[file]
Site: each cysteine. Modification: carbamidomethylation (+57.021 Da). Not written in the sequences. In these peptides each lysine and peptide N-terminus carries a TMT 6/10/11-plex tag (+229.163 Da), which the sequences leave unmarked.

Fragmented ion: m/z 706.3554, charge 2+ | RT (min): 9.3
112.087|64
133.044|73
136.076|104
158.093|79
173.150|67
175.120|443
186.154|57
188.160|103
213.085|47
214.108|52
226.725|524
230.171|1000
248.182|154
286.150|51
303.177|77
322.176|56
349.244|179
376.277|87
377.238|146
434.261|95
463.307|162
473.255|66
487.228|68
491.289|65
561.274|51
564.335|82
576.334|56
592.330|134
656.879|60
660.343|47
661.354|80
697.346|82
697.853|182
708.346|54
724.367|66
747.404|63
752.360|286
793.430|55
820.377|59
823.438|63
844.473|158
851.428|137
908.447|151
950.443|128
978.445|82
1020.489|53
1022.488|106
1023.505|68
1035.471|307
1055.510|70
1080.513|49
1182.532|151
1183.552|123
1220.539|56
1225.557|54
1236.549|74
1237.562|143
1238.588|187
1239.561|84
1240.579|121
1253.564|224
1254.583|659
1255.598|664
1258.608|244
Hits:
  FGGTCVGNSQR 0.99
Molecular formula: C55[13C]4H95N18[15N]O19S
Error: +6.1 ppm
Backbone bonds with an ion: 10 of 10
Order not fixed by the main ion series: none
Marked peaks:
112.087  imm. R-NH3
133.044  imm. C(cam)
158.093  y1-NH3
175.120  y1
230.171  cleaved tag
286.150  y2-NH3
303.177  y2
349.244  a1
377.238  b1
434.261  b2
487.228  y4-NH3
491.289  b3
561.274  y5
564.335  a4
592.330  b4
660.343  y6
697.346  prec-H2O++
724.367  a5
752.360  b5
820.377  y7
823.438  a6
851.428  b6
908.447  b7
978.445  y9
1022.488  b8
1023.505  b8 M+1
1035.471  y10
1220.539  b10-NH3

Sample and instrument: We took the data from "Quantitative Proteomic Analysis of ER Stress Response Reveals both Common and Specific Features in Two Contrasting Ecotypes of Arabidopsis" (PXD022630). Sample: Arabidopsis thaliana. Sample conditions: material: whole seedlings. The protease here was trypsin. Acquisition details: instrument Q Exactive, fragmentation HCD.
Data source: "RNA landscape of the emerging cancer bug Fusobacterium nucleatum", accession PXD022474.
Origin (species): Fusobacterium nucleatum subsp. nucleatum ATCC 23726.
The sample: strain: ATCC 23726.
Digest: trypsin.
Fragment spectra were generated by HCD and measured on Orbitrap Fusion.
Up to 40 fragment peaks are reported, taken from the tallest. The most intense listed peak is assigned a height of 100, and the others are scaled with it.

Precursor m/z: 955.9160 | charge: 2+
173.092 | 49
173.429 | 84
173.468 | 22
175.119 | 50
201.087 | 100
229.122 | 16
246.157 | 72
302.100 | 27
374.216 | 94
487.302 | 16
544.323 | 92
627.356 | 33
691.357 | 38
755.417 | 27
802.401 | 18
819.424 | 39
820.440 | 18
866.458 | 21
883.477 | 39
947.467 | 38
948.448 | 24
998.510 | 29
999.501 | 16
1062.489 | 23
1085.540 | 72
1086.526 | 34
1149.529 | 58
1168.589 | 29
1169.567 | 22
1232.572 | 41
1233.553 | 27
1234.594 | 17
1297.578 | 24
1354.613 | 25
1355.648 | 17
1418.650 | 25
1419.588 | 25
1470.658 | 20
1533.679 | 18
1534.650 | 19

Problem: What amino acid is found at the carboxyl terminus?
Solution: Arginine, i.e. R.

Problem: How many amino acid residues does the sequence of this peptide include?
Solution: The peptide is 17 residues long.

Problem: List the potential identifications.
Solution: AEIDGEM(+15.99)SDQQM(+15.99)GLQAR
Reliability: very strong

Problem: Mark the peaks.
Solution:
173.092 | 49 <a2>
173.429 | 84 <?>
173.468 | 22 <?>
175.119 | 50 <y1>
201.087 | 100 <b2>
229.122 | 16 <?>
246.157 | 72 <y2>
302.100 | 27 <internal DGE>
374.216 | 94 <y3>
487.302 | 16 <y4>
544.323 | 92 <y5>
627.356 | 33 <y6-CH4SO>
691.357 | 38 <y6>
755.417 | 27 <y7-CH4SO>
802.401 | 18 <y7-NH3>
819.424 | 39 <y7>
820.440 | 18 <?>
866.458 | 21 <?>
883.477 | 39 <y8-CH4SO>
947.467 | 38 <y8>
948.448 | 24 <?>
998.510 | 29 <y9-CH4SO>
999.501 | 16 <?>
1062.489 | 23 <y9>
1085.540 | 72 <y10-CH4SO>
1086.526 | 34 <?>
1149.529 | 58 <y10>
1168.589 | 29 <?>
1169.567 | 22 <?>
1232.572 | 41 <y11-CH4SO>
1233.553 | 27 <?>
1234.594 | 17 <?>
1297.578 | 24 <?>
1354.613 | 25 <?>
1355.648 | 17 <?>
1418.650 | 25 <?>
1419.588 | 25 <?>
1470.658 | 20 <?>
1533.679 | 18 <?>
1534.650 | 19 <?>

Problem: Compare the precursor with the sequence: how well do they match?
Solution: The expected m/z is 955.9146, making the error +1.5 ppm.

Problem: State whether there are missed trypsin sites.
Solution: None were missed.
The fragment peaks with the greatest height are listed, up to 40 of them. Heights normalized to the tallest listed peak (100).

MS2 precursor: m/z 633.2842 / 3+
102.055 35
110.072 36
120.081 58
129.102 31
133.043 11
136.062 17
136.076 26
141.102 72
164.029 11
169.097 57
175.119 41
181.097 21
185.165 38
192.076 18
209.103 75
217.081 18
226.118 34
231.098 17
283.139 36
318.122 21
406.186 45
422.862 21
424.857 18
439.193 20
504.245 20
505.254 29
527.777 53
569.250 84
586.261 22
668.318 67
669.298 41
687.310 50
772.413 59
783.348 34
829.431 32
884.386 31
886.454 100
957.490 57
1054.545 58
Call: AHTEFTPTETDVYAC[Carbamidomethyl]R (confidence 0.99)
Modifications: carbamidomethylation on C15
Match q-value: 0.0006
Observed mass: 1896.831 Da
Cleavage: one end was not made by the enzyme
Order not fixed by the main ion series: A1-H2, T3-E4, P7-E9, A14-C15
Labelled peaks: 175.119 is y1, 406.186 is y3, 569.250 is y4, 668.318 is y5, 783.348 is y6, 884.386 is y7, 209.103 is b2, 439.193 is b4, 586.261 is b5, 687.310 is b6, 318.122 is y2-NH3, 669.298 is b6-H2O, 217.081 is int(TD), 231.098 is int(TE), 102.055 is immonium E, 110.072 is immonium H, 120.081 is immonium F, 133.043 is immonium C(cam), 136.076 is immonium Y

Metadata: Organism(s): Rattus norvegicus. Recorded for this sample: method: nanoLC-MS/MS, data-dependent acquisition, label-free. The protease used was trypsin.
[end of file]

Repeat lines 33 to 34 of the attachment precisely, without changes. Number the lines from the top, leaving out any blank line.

661.354|80
697.346|82